Mobile applications are becoming increasingly popular, spurred by the phenomenal growth of smart phones and the recent wave of tablet devices, such as the iPad. Some users may only use a few applications on a regular basis, while others may download applications on a daily or weekly basis. In any case, mobile applications are in demand to meet almost every conceivable purpose we could almost ever imagine.
An area that often is overlooked in any of these app stores is vetting of localized applications beyond the source language. Given the size of a typical mobile application, it can probably be localized into other languages for a very reasonable cost. The cost of entry to open additional global markets for mobile applications is therefore within reach with even a modest investment.
Mobile application stores are in place for each the leading mobile device operating systems, such as Apple, Blackberry, Windows Mobile, and Android. While some stores, such as Apple’s App Store, will approve applications to be sold within their store other ‘app stores’ may have a much less stringent vetting process to review and approve applications to be sold to their customers.
Considerations for localizing mobile applications
Here are a few items to consider for successfully localizing your application:
Run a pseudo-localization test before starting any localization process to make sure the product is internationalized and ready for localization. This will verify that your application does not have to be re-engineered to support your language and/or locale requirements. Does your application support double byte characters (for East Asian languages), and support bi-directional display (for mid-east languages); does it support local time/date, currency, address formats, and other local requirements.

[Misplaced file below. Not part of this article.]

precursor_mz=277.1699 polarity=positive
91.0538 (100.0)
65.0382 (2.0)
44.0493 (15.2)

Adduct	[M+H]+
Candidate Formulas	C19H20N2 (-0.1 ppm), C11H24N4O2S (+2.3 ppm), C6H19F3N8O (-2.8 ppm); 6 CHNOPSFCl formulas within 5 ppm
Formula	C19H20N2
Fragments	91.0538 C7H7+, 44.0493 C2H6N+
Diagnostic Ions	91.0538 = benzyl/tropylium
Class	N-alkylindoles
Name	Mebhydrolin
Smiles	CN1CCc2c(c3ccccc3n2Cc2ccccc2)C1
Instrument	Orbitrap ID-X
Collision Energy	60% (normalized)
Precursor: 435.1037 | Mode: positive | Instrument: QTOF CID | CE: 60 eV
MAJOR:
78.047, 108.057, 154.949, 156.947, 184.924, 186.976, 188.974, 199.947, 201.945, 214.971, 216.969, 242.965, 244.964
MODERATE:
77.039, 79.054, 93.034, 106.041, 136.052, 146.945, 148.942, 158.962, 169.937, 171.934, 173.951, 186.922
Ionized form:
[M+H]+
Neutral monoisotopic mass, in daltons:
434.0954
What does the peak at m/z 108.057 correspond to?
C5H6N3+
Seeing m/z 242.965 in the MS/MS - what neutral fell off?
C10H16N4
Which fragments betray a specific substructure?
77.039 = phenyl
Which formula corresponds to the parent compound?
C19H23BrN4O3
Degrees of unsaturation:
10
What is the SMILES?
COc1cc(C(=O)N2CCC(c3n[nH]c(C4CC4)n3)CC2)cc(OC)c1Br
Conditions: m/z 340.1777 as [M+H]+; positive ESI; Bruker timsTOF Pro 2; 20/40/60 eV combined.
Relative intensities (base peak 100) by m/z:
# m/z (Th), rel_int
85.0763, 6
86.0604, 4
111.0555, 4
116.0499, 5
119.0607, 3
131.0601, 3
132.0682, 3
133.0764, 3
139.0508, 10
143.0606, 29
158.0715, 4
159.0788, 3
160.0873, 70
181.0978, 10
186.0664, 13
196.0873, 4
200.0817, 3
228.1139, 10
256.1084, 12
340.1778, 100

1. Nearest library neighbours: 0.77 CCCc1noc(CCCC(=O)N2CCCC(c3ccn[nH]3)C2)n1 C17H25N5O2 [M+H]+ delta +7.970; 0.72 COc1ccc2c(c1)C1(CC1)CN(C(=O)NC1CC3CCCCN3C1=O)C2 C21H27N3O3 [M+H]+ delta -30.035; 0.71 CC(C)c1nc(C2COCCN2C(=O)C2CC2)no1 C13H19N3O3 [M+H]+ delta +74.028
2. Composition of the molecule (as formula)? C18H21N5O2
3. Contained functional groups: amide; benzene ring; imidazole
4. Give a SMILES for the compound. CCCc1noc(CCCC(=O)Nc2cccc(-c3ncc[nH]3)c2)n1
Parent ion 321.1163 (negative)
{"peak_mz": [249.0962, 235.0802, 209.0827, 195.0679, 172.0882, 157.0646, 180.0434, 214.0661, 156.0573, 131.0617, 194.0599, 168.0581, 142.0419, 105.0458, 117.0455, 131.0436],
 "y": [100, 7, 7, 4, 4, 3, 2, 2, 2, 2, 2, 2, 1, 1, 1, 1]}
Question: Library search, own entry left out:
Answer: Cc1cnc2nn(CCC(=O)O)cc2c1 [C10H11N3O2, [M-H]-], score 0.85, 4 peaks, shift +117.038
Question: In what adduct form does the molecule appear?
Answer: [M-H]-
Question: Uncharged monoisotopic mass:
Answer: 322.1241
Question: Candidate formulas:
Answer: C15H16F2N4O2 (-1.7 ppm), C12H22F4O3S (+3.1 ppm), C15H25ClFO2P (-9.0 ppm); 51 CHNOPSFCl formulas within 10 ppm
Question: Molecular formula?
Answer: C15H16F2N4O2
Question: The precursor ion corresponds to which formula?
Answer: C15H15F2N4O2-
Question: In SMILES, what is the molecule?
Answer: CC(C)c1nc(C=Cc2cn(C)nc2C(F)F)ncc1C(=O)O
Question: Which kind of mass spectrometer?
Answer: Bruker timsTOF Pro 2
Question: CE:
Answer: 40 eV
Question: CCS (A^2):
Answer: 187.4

Internationalize code first
A good internationalized-ready application should avoid the use of concatenated strings. A lot of developers like to concatenate strings because this can reduce their work to input the same words again and again, and make the program look fancy and clean. However, this is not a best practice for globalization. Since languages have different sentence structures from one to another, when partial strings are translated and put together based on English structure, most of them will be incorrect in meaning and grammar.
Limitations of screen size
Consider screen size. While you may have designed your application to read well in English it may not read as well in the German language or other languages in which the character count will likely require more space. Some target languages will increase character and/or word count by as much as 35% over the English source content. Some languages like the Chinese language will have a much lower character count, and may require larger fonts to make characters readable. Chinese characters are much complex in structure and display than Latin characters, while the screen size is very limited.
Leave room for expansion
When designing the English user interface (UI), try to leave text boxes a little larger if possible. Most European languages are more space consuming than English.
Font considerations for mobile applications